How ambitious, Guilia. I love that you have so many client bases and that you get work by blogging in English. I think Clotilde feels the same way about the interactions and dialogs.
I, too, find that I get very different opportunities from each “side”. Fascinating in and of itself!
Faith Kramer says
Chocolate & Zucchini and Clotilde inspired me to start blogging myself as well as inspiring me in the kitchen.
The two of you were in the game so early. It’s inspiring that you’re both still going.
Thanks so much, Faith, good to see you here!
I can totally relate! Writing in two languages can be annoying sometimes, but it’s definitely worth it.
I clicked on your French button so I could see how it works. I suppose you have to do the translation yourself, as Clotilde does. I’ve tried Google Translate and it’s not pretty!
Ha ha! Sometimes I envy those bloggers who can just hit publish on a single post and be done with it. ^^
Tina T says
Dear Dianne and Clotilde,
It is interesting to read how others do it, as I am blogging in two languages myself – in English and German.
Most of my articles are not the same in both languages, as the topics are different, one is about international self-publishing, the other one about my adopted home London. In those rare cases when I am writing an article in both languages, I used to write in English first and translate into German afterwards, but it rarely worked well. I found myself going back and forth between two language versions and have now discovered a way to make this easier: I am using the author software Scrivener and can work on two language versions next to each other. Perfect for me!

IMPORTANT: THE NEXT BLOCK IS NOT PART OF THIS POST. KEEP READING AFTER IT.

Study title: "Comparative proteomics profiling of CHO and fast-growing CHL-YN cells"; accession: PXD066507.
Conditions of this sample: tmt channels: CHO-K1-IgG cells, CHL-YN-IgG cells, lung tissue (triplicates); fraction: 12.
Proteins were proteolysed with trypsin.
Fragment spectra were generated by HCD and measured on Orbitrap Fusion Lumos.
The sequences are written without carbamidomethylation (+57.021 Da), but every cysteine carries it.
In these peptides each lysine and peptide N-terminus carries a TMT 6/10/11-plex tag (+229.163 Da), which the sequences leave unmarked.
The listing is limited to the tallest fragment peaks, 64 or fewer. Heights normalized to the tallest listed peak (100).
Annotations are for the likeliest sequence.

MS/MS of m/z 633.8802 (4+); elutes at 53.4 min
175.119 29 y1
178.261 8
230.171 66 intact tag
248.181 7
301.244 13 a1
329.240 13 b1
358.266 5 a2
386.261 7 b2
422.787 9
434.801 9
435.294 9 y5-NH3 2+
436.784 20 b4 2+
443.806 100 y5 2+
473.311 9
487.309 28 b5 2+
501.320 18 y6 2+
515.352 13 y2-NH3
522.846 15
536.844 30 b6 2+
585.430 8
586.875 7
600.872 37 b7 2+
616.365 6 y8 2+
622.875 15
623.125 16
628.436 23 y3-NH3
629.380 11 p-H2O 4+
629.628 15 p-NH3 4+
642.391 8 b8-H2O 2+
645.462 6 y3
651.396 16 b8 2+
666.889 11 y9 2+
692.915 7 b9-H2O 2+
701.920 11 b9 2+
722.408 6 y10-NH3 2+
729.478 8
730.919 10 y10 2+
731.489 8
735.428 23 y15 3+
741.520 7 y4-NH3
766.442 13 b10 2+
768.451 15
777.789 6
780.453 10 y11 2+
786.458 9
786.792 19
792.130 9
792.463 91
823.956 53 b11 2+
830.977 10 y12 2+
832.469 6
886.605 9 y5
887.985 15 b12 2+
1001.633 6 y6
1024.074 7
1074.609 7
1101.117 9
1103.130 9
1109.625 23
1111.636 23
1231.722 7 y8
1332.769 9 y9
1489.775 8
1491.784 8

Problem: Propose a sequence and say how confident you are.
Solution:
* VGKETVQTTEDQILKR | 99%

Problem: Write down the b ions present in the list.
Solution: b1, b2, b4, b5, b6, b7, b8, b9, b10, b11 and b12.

I still haven’t found a good solution for social media, though, and I am not very active in this respect, I am doing most of it in English, because there are simply more people out there who can read it. My long term solution will most likely be YouTube videos with added subitles in both languages and I have experimented a bit in this area, but unfortunately a day has only 24 hours 🙂
Good luck with the cookbook, Clotilde, and all the best
Fascinating, Tina. Good to know about this software — if it makes your life a little easier as a translater it sounds worthwhile to me.
I have wondered about this same issue for social media, as I have friends who post on Facebook in English and then people answer in other languages, or they post in another language but my relationship with them is in English, so I don’t understand. It’s complicated, that’s for sure.
I’ll check out Scrivener, thank you!
Re: social media, I’ve decided early on to just stick to English. It’s overwhelming enough as it is. 😉
I also find that going back and forth between the two languages helps me improve both versions. When I translate the English into French, it forces me to read my writing with a different perspective, and sometimes I’ll spot weaknesses that I want to fix. Or I’ll have an idea for a topic to bring up or a reference to insert, and I’ll go and add that to the original version.
Becky Winkler (A Calculated Whisk) says
This was so cool to read about! I recently started reading a bunch of food blogs written in Spanish to help keep my skills up with material that’s really high-interest to me, but I’m not sure if I’d have time to blog in both languages. For me at least, translating is also a very different experience than composing something in my second language to begin with. I’d probably find it easier to write in Spanish first and then translate to English. Maybe I’ll experiment with offering bilingual versions of a couple of new posts and/or old favorites. Thank you for the inspiring post!